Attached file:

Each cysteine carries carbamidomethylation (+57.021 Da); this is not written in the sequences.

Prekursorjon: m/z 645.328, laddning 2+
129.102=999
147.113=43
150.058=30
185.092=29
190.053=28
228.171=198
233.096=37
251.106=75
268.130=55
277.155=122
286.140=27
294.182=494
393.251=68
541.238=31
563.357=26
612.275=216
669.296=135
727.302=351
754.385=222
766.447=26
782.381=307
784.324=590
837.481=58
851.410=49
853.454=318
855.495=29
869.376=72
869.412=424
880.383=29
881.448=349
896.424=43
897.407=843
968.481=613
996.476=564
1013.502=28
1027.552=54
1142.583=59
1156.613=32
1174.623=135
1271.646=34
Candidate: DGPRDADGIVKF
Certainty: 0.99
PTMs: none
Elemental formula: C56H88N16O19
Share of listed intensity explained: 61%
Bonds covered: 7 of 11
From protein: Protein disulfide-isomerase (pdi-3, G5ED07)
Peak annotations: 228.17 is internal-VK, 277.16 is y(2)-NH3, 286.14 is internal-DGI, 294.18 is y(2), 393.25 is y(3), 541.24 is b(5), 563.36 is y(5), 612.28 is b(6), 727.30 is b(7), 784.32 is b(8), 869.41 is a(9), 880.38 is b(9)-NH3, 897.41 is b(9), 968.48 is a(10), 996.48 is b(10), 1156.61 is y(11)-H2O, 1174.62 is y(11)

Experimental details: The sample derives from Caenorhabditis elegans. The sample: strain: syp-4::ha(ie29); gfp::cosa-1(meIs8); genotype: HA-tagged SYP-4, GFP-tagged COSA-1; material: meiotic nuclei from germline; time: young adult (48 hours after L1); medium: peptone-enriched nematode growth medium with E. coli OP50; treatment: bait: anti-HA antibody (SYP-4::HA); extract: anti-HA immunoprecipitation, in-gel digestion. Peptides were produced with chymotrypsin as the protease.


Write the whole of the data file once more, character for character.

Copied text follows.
Each cysteine carries carbamidomethylation (+57.021 Da); this is not written in the sequences.

Prekursorjon: m/z 645.328, laddning 2+
129.102=999
147.113=43
150.058=30
185.092=29
190.053=28
228.171=198
233.096=37
251.106=75
268.130=55
277.155=122
286.140=27
294.182=494
393.251=68
541.238=31
563.357=26
612.275=216
669.296=135
727.302=351
754.385=222
766.447=26
782.381=307
784.324=590
837.481=58
851.410=49
853.454=318
855.495=29
869.376=72
869.412=424
880.383=29
881.448=349
896.424=43
897.407=843
968.481=613
996.476=564
1013.502=28
1027.552=54
1142.583=59
1156.613=32
1174.623=135
1271.646=34
Candidate: DGPRDADGIVKF
Certainty: 0.99
PTMs: none
Elemental formula: C56H88N16O19
Share of listed intensity explained: 61%
Bonds covered: 7 of 11
From protein: Protein disulfide-isomerase (pdi-3, G5ED07)
Peak annotations: 228.17 is internal-VK, 277.16 is y(2)-NH3, 286.14 is internal-DGI, 294.18 is y(2), 393.25 is y(3), 541.24 is b(5), 563.36 is y(5), 612.28 is b(6), 727.30 is b(7), 784.32 is b(8), 869.41 is a(9), 880.38 is b(9)-NH3, 897.41 is b(9), 968.48 is a(10), 996.48 is b(10), 1156.61 is y(11)-H2O, 1174.62 is y(11)

Experimental details: The sample derives from Caenorhabditis elegans. The sample: strain: syp-4::ha(ie29); gfp::cosa-1(meIs8); genotype: HA-tagged SYP-4, GFP-tagged COSA-1; material: meiotic nuclei from germline; time: young adult (48 hours after L1); medium: peptone-enriched nematode growth medium with E. coli OP50; treatment: bait: anti-HA antibody (SYP-4::HA); extract: anti-HA immunoprecipitation, in-gel digestion. Peptides were produced with chymotrypsin as the protease.